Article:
I couldn’t help but break down. One woman who spoke only Kinyarwanda put her arms around me and gave me a tissue. We couldn’t talk to each other, but words weren’t necessary. Still I couldn’t help but feel guilty. What right do I have to be upset by this, when those around me lost everything?

I still don’t understand the genocide any better, but I understand its impact.

There was one man on the grounds, with a mark from a bullet on his head; a survivor. I tried to talk to him in French. “Kinyarwanda,” he said, shaking his head. He spends his time wandering the grounds. I couldn’t help but think how difficult it must be for him to spend so much time there. How depressing, I thought. I didn’t get it. When we viewed the museum portion, we saw the same man in one of the videos. His words, though warming, continue to haunt me. “This is my way of taking care of my people.”   


June 12, 2006 — Mototaxi

I’ve been in Rwanda for more than a month, but I took a Mototaxi for the first time today. Mototaxis, or just Motos to the locals, are motorcycle taxis. I haven’t taken one until today both because I didn’t need to and because I was scared for my life.

The university pays for a driver to and from school for the professors, but with the tearful departure of our dear Kanina today, us students had to find a more resourceful way. We could have taken a normal taxi, but Amanda (who has come to love Motos) set out on a campaign to convince me otherwise. First, she thinks Motos are actually safer because the drivers in Rwanda are crazy anyway. I’m sure there are no “rules of the road,” and we’ve discovered that we’ve driven with drunk drivers at least twice already. It was a fair statement, but I still wasn’t convinced. Then she pointed out that cars are nearly eight times the price of Motos. That did the trick.

First we found one with a helmet. Then I tried to explain in my broken French that he had to promise to go slow. He agreed, but I think he was laughing at me the whole way.

It was pretty frightening, but what an exhilarating way to get to school!


June 10, 2006 — Friendship with a price

Money causes problems for me wherever I am. In North America I never seem to have enough. In Africa I have too much…at least that’s what Africans think.  

It’s been clear to us from the beginning that we are considered to be rich here simply because of the colour of our skin. I’m aware that in comparison to many of the people here, we are rich, but at the same time I can’t help but be frustrated by how much is expected of us here.

When we offer to pay for things, the response is a quick thank you. It’s not that I don’t think they’re grateful, but I don’t like that they seem to expect it. They ask us to use the minutes on our cell phones, when I know they have minutes on their own, they request any sort of food that’s in sight and some of them outright ask for money.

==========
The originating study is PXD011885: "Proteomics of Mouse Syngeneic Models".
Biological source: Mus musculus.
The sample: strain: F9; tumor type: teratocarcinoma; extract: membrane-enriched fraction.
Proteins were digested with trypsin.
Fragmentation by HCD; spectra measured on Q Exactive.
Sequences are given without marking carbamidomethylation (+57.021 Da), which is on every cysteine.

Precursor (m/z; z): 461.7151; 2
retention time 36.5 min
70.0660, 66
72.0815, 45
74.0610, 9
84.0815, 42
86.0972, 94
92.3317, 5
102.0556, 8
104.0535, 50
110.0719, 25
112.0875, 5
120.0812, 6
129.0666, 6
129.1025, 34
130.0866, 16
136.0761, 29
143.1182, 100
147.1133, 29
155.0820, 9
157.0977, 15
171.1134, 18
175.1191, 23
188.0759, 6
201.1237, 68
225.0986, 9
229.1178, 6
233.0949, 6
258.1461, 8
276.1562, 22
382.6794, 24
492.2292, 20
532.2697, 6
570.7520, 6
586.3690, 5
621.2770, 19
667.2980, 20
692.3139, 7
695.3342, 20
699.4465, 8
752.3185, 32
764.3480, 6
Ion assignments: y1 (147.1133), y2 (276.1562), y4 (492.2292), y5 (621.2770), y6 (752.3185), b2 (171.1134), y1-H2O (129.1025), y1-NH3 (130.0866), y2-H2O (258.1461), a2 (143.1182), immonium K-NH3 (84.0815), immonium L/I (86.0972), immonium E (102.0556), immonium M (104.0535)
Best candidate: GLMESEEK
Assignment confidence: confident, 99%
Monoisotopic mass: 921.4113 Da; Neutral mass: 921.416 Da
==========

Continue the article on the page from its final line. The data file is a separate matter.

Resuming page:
Today was the last straw.

We told all of our students that we were going dancing and that we’d like to see them there. We mentioned it casually because we recognized that many of them may not be able to afford the evening. We thought it would be a fun way to get to know some of them outside the classroom. We spent the afternoon with Solange and she very diplomatically pointed out that because of the difference in culture we might have a problem on our hands. In Rwanda, if you “invite” someone to go somewhere it means you’re going to pay for them. So by us saying we were going to be at Safari Club tonight, they thought that meant we should pay for admission for all 25 students, and  buy them beer and Fanta.

I was distraught. They don’t understand that the government doesn’t pay for our tuition the way it does here. Students in Canada are often poor. What’s more, not every white person is rich.  

As much as I’d been looking forward to the dancing, I kind of wanted to call the whole thing off to avoid any awkward confrontations. With Solange’s guidance, instead we opted to call the class chief to clarify that everyone should take care of themselves this time.

Just as I was wondering if I could ever really have a true friend here, Nichloas and Solange saved the day, and proved the meaning of true friendship if ever it existed. We’ve known from the beginning that these two are very special. (See “I will stay to receive the baggage of my friends.”) But tonight they made me want to stay in Butare forever.

They had a big surprise planned for Kanina’s farewell. They wouldn’t tell us where we were going, just that we’d be eating African food. I’ll admit I was a little wearly.

They took us to a sports bar-type place called Kabenze. We ate in a little room that looked like a cave. There were little stools and a little table low to the floor. They ordered for us, and the waiter brought out one platter consisting of pork, roasted potatoes, and roasted banannas. It was the best thing I’ve eaten since landing in Africa.

The bill came and I reached for it, but Solange snatched it up, and insisted they were treating us. It was an invitation she explained. It’s so ironic that the people who have so little are the ones who want to give the most. I told them next time, I’ll ‘invite’ them.


June 9, 2006 — Success?

I think it’s going to work out. Today we met with Jean Bosco, the professor teaching both the second and third year classes. He really seems to know what’s going on around this place. He thinks it will be better for us to join the second year class after all! Yea! We’re set to start Current Affairs and Media Critique in a week. For this week, he wants us to help out at Ibanga, the campus newspaper that is run by students, and distributed across the country. Amanda and I are both really excited. This is exactly what we want to do. Let’s see how it works out.